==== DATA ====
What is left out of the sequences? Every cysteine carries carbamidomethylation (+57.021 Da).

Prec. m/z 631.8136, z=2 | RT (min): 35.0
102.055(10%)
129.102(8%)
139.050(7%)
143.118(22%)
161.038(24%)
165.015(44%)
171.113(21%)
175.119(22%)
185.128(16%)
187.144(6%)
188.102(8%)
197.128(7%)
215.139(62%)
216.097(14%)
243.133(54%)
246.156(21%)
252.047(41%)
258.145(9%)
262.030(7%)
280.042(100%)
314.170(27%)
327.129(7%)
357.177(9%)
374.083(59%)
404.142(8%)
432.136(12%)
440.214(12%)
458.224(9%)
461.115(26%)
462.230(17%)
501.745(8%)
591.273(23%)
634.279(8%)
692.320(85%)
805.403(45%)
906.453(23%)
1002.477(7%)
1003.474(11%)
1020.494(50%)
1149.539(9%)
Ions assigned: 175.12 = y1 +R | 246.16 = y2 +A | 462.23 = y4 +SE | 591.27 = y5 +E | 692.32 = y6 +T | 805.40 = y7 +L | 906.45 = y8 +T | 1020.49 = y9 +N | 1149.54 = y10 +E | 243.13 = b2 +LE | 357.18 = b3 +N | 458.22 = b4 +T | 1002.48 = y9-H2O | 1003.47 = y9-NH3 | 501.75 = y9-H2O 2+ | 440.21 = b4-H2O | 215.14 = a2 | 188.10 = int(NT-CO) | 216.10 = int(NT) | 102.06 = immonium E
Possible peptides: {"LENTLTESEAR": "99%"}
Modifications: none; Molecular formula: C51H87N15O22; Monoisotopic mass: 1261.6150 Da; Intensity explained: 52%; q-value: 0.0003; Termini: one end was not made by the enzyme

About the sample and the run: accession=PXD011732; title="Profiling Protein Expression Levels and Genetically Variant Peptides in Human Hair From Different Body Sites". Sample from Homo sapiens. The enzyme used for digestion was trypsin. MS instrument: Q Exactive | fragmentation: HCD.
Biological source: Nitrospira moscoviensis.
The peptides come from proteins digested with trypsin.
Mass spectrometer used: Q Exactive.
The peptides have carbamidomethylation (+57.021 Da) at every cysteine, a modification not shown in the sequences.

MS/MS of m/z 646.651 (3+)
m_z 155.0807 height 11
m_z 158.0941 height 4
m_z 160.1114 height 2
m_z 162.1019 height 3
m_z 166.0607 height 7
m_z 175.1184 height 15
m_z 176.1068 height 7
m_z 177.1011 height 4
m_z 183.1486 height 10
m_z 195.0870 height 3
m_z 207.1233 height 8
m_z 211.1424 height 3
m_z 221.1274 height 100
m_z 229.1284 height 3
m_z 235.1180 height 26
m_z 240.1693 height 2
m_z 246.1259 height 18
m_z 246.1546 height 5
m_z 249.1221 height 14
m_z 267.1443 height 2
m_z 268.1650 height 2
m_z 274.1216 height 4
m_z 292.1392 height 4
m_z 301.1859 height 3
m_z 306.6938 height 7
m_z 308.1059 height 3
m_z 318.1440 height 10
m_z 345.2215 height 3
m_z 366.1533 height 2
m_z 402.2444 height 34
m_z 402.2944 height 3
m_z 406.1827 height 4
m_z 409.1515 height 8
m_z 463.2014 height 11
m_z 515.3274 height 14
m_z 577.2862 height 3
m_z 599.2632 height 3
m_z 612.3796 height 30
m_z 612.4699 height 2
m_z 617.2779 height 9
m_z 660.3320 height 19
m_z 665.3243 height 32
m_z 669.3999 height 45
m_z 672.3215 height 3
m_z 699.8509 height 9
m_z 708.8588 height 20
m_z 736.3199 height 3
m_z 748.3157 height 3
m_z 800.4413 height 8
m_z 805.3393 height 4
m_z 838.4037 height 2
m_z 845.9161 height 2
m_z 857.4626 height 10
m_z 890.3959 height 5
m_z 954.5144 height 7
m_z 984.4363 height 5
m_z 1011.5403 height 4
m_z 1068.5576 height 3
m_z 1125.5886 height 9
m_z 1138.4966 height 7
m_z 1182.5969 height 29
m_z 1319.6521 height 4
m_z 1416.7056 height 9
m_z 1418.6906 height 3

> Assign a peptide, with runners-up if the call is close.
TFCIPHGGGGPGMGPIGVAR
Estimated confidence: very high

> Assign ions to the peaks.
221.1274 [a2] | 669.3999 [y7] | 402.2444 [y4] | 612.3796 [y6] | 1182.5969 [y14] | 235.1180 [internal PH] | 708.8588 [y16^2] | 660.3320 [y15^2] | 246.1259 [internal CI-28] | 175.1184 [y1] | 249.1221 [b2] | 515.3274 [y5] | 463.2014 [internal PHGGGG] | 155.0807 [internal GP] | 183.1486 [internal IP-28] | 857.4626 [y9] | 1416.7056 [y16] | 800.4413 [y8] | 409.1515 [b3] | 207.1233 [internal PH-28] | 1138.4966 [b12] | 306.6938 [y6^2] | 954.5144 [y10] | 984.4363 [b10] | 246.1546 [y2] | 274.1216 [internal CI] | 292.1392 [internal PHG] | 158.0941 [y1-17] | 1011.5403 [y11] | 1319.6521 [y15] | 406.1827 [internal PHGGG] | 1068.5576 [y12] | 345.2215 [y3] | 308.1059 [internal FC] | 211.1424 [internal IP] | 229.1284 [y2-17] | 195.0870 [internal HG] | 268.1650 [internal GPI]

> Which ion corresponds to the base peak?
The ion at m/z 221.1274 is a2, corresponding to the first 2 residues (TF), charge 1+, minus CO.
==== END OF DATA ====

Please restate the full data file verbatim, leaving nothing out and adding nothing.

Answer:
What is left out of the sequences? Every cysteine carries carbamidomethylation (+57.021 Da).

Prec. m/z 631.8136, z=2 | RT (min): 35.0
102.055(10%)
129.102(8%)
139.050(7%)
143.118(22%)
161.038(24%)
165.015(44%)
171.113(21%)
175.119(22%)
185.128(16%)
187.144(6%)
188.102(8%)
197.128(7%)
215.139(62%)
216.097(14%)
243.133(54%)
246.156(21%)
252.047(41%)
258.145(9%)
262.030(7%)
280.042(100%)
314.170(27%)
327.129(7%)
357.177(9%)
374.083(59%)
404.142(8%)
432.136(12%)
440.214(12%)
458.224(9%)
461.115(26%)
462.230(17%)
501.745(8%)
591.273(23%)
634.279(8%)
692.320(85%)
805.403(45%)
906.453(23%)
1002.477(7%)
1003.474(11%)
1020.494(50%)
1149.539(9%)
Ions assigned: 175.12 = y1 +R | 246.16 = y2 +A | 462.23 = y4 +SE | 591.27 = y5 +E | 692.32 = y6 +T | 805.40 = y7 +L | 906.45 = y8 +T | 1020.49 = y9 +N | 1149.54 = y10 +E | 243.13 = b2 +LE | 357.18 = b3 +N | 458.22 = b4 +T | 1002.48 = y9-H2O | 1003.47 = y9-NH3 | 501.75 = y9-H2O 2+ | 440.21 = b4-H2O | 215.14 = a2 | 188.10 = int(NT-CO) | 216.10 = int(NT) | 102.06 = immonium E
Possible peptides: {"LENTLTESEAR": "99%"}
Modifications: none; Molecular formula: C51H87N15O22; Monoisotopic mass: 1261.6150 Da; Intensity explained: 52%; q-value: 0.0003; Termini: one end was not made by the enzyme

About the sample and the run: accession=PXD011732; title="Profiling Protein Expression Levels and Genetically Variant Peptides in Human Hair From Different Body Sites". Sample from Homo sapiens. The enzyme used for digestion was trypsin. MS instrument: Q Exactive | fragmentation: HCD.
Biological source: Nitrospira moscoviensis.
The peptides come from proteins digested with trypsin.
Mass spectrometer used: Q Exactive.
The peptides have carbamidomethylation (+57.021 Da) at every cysteine, a modification not shown in the sequences.

MS/MS of m/z 646.651 (3+)
m_z 155.0807 height 11
m_z 158.0941 height 4
m_z 160.1114 height 2
m_z 162.1019 height 3
m_z 166.0607 height 7
m_z 175.1184 height 15
m_z 176.1068 height 7
m_z 177.1011 height 4
m_z 183.1486 height 10
m_z 195.0870 height 3
m_z 207.1233 height 8
m_z 211.1424 height 3
m_z 221.1274 height 100
m_z 229.1284 height 3
m_z 235.1180 height 26
m_z 240.1693 height 2
m_z 246.1259 height 18
m_z 246.1546 height 5
m_z 249.1221 height 14
m_z 267.1443 height 2
m_z 268.1650 height 2
m_z 274.1216 height 4
m_z 292.1392 height 4
m_z 301.1859 height 3
m_z 306.6938 height 7
m_z 308.1059 height 3
m_z 318.1440 height 10
m_z 345.2215 height 3
m_z 366.1533 height 2
m_z 402.2444 height 34
m_z 402.2944 height 3
m_z 406.1827 height 4
m_z 409.1515 height 8
m_z 463.2014 height 11
m_z 515.3274 height 14
m_z 577.2862 height 3
m_z 599.2632 height 3
m_z 612.3796 height 30
m_z 612.4699 height 2
m_z 617.2779 height 9
m_z 660.3320 height 19
m_z 665.3243 height 32
m_z 669.3999 height 45
m_z 672.3215 height 3
m_z 699.8509 height 9
m_z 708.8588 height 20
m_z 736.3199 height 3
m_z 748.3157 height 3
m_z 800.4413 height 8
m_z 805.3393 height 4
m_z 838.4037 height 2
m_z 845.9161 height 2
m_z 857.4626 height 10
m_z 890.3959 height 5
m_z 954.5144 height 7
m_z 984.4363 height 5
m_z 1011.5403 height 4
m_z 1068.5576 height 3
m_z 1125.5886 height 9
m_z 1138.4966 height 7
m_z 1182.5969 height 29
m_z 1319.6521 height 4
m_z 1416.7056 height 9
m_z 1418.6906 height 3

> Assign a peptide, with runners-up if the call is close.
TFCIPHGGGGPGMGPIGVAR
Estimated confidence: very high

> Assign ions to the peaks.
221.1274 [a2] | 669.3999 [y7] | 402.2444 [y4] | 612.3796 [y6] | 1182.5969 [y14] | 235.1180 [internal PH] | 708.8588 [y16^2] | 660.3320 [y15^2] | 246.1259 [internal CI-28] | 175.1184 [y1] | 249.1221 [b2] | 515.3274 [y5] | 463.2014 [internal PHGGGG] | 155.0807 [internal GP] | 183.1486 [internal IP-28] | 857.4626 [y9] | 1416.7056 [y16] | 800.4413 [y8] | 409.1515 [b3] | 207.1233 [internal PH-28] | 1138.4966 [b12] | 306.6938 [y6^2] | 954.5144 [y10] | 984.4363 [b10] | 246.1546 [y2] | 274.1216 [internal CI] | 292.1392 [internal PHG] | 158.0941 [y1-17] | 1011.5403 [y11] | 1319.6521 [y15] | 406.1827 [internal PHGGG] | 1068.5576 [y12] | 345.2215 [y3] | 308.1059 [internal FC] | 211.1424 [internal IP] | 229.1284 [y2-17] | 195.0870 [internal HG] | 268.1650 [internal GPI]

> Which ion corresponds to the base peak?
The ion at m/z 221.1274 is a2, corresponding to the first 2 residues (TF), charge 1+, minus CO.